A crime-thriller/horror flick, written and directed by Jeremy Saulnier (the man who brought us the outstanding 'BLUE RUIN', 2 years ago). The film is about a punk band, touring through the Pacific Northwest, that's terrorized by neo-Nazi skinheads (at a remote Oregon club). It stars Anton Yelchin (in one of his final film roles) and Patrick Stewart (Chekov and Picard, together in a movie!). The film also costars Imogen Poots, Alia Shawkat, Joe Cole, Callum Turner, Mark Webber and Macon Blair (who also starred in 'BLUE RUIN'). It's gotten rave reviews from critics (91% positive on Rotten Tomatoes) and fans alike (including director Quentin Tarantino). I loved it as well.

Pat (Yelchin), Sam (Shawkat), Reece (Cole) and Tiger (Turner) are members of the punk rock band 'The Ain't Rights'. As the movie opens, they're traveling to a show in Seaside, Oregon. When they get there, they find out that the gig has been canceled. The radio host, that set them up with the show (David W. Thompson), sets them up with another gig instead; at a secluded club outside of Portland. The band soon learns that the club is a neo-Nazi skinhead hangout. After Pat witnesses a crime there, the establishment's owner (Patrick) won't let them leave.

I was a big fan of 'BLUE RUIN', when it came out. I've been eagerly awaiting Saulnier's next movie, ever since (especially after seeing Tarantino's review for it, and every other critic's). I definitely wasn't disappointed in it! It's involving, from the opening scene to the very last shot, and it's beautifully filmed as well. It's also unbelievably intense (like one of the most intense movies I've ever seen). It's gory, and graphically brutal, but all in a very realistic (yet disturbing) way. It's touching seeing Yelchin again, and he's amazing in the film too. Stewart also makes a very memorable villain. The film is sure to become a cult classic, it's a must see!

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2 out of 3 people found the following review useful:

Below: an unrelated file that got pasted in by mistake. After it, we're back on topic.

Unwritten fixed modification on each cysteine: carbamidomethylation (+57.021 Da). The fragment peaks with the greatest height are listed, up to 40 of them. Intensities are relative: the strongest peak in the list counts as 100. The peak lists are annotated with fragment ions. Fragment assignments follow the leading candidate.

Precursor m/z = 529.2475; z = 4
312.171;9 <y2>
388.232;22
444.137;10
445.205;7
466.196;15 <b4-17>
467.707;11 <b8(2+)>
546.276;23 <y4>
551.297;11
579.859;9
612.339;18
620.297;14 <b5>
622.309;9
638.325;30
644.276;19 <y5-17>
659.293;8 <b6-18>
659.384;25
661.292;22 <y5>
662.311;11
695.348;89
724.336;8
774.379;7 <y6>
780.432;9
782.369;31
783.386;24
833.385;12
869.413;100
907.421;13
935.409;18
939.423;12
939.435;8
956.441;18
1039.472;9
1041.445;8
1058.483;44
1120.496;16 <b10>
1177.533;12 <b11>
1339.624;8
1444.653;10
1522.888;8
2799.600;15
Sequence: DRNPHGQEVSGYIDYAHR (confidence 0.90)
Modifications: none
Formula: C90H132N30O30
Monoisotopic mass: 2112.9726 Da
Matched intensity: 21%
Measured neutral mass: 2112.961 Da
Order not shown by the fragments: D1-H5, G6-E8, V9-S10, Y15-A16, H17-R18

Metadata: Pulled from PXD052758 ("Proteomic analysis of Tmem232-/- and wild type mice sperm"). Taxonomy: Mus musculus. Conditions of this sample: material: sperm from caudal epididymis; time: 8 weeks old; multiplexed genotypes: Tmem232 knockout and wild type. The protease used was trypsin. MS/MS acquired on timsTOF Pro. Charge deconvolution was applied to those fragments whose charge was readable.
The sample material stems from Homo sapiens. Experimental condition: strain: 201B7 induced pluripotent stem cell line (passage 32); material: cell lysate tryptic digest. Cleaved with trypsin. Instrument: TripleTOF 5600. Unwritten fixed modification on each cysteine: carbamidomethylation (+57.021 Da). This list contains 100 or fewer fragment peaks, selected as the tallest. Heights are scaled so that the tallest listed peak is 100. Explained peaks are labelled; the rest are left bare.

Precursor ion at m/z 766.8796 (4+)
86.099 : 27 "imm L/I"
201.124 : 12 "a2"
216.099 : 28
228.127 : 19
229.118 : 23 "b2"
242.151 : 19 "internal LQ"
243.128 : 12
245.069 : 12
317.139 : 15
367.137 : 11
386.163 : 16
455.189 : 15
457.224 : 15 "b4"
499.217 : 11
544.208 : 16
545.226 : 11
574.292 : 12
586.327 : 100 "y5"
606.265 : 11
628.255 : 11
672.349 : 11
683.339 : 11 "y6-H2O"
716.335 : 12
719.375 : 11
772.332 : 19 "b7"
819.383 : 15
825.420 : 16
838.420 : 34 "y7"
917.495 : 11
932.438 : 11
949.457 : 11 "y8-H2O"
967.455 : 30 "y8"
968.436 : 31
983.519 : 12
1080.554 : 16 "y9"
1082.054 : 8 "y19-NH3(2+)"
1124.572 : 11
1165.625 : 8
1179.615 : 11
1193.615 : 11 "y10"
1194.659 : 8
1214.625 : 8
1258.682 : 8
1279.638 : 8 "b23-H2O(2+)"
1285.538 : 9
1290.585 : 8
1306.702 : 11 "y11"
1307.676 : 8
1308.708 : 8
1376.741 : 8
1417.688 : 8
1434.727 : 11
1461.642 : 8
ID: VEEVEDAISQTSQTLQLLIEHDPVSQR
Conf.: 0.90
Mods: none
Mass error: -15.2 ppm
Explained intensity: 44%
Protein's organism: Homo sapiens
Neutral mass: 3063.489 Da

A hell of a lot of fun!, 13 July 2016

'THE SHALLOWS': Four Stars (Out of Five)

The new 'killer shark' horror flick, starring Blake Lively (Mrs. Ryan Reynolds!). The film tells the story of a surfer, that's stalked by a great white shark; just 200 yards from shore. It was written by Anthony Jaswinski, and directed by Jaume Collet-Serra; who's also helmed such other horror flicks as 2005's 'HOUSE OF WAX' remake, and 2009's 'ORPHAN' (as well as three Liam Neeson action movies). The film has done surprisingly well at the Box Office, and it's also gotten mostly positive reviews from critics (and audiences) as well. I loved it.

Lively plays Nancy; a medical student, that decides to go surfing at the same remote Mexican beach that her mother did, many years earlier, when she was pregnant with Nancy. Her mother recently passed away, and Nancy is thinking about dropping out of school (because of it). While surfing, Nancy is attacked by a great white shark (just 200 yards from shore). She then becomes stranded on a reef, with a wounded leg, where the shark continues to relentlessly stalk her.

The movie is one of those classic survival horror flicks. It's cheesy (at times) and a little unbelievable, but it's still suspenseful; and a hell of a lot of fun! Lively delivers a great performance in it, and I enjoyed Collet-Serra's stylistic direction (the movie always looks beautiful). Even though it seems like it could be a rather slow- paced film, it never is (it pretty much flies by). I'd definitely recommend it.